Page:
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Social Sciences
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English (U.S.)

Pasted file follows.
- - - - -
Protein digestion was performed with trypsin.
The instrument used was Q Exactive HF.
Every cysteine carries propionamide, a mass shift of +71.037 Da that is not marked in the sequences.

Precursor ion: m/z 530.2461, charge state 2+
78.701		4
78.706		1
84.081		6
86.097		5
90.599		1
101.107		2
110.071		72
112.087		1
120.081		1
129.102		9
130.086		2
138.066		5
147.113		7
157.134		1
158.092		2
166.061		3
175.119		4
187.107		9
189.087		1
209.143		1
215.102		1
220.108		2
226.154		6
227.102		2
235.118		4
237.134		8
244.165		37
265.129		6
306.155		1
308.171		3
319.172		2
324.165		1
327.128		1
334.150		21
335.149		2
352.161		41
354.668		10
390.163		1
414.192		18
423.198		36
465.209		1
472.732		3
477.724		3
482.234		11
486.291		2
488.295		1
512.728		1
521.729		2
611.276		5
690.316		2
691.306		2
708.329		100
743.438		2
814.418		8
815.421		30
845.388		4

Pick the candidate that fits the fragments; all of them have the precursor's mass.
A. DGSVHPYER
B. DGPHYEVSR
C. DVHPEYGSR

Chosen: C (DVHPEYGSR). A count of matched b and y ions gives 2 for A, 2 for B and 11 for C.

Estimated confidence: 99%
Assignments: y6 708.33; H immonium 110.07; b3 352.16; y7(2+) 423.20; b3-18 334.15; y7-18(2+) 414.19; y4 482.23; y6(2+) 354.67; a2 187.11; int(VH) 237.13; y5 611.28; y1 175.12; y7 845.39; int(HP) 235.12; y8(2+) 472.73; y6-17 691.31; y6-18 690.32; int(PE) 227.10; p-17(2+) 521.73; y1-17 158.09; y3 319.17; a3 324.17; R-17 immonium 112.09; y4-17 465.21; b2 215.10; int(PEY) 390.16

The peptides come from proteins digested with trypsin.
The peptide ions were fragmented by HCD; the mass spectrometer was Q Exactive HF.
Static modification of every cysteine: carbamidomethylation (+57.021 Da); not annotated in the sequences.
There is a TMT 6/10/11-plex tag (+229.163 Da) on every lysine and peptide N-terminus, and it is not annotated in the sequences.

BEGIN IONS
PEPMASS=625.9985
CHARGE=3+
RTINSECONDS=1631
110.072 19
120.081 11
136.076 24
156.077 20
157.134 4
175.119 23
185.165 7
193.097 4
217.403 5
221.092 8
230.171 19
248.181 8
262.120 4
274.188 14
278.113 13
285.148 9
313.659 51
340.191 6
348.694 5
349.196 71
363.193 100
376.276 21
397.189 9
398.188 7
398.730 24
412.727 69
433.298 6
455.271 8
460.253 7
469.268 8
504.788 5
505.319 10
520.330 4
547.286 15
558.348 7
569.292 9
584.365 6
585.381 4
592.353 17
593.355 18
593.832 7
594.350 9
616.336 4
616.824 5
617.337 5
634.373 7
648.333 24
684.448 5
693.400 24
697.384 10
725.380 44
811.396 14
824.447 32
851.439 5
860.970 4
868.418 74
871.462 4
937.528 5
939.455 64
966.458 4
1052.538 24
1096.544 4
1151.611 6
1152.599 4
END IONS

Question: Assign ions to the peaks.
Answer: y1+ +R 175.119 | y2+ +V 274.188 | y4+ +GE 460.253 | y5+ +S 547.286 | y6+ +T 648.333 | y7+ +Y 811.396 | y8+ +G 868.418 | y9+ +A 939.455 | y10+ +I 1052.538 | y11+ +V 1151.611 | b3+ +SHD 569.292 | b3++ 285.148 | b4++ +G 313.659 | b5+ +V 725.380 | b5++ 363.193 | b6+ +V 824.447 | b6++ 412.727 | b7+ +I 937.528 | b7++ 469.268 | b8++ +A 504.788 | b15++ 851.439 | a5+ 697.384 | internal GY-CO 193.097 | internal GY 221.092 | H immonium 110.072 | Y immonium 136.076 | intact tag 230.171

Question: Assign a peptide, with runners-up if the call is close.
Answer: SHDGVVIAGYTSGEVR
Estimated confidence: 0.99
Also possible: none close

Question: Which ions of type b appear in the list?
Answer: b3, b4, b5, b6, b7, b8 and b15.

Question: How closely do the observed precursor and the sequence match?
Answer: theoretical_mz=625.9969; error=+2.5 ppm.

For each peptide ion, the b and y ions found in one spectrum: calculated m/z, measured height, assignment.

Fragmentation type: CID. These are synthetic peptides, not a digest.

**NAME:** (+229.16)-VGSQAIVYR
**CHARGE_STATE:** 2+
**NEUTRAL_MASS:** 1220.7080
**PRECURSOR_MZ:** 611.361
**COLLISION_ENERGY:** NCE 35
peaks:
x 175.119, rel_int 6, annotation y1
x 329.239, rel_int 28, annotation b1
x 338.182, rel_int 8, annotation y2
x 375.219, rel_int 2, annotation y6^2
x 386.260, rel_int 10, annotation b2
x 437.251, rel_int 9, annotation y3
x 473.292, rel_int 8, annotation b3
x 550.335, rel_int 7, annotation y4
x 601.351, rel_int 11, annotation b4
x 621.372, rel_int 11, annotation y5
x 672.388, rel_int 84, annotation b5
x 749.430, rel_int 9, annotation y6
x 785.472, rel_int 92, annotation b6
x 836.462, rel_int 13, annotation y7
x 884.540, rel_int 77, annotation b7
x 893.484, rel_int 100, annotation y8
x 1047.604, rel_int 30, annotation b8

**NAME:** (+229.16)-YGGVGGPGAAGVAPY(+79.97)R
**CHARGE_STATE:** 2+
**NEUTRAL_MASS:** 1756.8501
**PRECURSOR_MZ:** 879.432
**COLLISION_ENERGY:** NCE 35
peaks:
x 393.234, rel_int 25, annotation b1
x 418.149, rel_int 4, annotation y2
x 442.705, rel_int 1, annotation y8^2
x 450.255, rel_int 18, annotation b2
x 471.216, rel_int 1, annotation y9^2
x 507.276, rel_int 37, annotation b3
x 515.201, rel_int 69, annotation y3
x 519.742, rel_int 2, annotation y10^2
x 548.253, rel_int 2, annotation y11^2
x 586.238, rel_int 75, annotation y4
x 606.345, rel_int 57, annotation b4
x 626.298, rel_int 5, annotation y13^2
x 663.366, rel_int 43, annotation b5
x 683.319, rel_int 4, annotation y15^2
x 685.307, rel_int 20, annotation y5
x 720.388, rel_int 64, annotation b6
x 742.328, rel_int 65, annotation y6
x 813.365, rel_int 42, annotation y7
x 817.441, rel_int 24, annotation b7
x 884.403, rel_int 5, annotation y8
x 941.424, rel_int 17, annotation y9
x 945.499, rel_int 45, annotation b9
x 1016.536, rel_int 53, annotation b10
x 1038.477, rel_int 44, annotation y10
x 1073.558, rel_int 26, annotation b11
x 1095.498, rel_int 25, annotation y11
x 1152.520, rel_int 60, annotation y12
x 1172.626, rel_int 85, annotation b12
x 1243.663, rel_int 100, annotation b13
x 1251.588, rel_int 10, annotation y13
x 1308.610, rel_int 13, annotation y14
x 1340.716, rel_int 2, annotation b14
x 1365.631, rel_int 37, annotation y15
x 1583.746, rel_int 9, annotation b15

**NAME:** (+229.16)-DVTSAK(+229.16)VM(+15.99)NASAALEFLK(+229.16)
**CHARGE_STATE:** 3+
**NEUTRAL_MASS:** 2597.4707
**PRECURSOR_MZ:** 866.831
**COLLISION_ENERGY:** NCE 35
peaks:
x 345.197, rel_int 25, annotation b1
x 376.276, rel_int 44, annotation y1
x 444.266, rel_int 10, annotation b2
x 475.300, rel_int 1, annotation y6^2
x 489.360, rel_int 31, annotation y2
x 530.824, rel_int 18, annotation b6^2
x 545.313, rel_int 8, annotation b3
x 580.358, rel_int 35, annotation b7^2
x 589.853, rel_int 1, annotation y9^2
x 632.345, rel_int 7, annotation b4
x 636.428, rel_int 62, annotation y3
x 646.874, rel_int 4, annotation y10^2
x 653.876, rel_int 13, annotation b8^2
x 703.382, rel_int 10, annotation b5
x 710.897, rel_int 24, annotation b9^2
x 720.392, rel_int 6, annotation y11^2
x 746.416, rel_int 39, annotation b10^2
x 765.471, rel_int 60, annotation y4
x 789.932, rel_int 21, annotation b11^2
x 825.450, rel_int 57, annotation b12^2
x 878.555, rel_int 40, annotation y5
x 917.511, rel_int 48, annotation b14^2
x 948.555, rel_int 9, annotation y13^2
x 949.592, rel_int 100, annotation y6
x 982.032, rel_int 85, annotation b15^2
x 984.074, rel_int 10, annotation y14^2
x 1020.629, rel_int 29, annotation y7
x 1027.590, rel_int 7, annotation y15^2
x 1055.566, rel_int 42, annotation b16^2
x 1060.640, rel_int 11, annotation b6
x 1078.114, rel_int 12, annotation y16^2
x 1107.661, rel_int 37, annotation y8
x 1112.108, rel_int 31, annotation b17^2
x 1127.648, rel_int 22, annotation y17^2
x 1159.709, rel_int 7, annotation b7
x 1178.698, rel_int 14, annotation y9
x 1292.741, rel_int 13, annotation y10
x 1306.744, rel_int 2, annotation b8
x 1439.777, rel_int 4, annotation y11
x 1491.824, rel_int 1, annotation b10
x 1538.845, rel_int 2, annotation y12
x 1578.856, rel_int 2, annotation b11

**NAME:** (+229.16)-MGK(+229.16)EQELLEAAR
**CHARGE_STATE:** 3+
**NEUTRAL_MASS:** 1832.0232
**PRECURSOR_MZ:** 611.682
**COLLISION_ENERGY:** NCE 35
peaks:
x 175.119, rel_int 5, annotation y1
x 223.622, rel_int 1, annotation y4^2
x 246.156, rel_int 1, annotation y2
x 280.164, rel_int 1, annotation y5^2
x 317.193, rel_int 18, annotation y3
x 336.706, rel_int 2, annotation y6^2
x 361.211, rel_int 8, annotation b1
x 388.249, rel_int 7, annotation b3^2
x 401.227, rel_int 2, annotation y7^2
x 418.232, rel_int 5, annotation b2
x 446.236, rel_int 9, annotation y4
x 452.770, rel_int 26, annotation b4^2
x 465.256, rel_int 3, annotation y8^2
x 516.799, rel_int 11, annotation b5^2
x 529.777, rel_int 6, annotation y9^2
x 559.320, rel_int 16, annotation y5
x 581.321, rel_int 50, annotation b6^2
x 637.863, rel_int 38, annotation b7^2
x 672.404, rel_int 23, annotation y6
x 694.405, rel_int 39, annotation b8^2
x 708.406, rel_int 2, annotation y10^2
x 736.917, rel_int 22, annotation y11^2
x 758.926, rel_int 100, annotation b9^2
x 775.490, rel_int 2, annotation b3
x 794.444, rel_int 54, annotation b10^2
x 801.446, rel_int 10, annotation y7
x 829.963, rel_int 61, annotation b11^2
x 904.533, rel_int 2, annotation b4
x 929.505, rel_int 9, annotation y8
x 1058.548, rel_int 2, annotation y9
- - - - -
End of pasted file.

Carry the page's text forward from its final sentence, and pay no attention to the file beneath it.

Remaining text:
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How human were the Neandertals? (Essay Sample)

Instructions: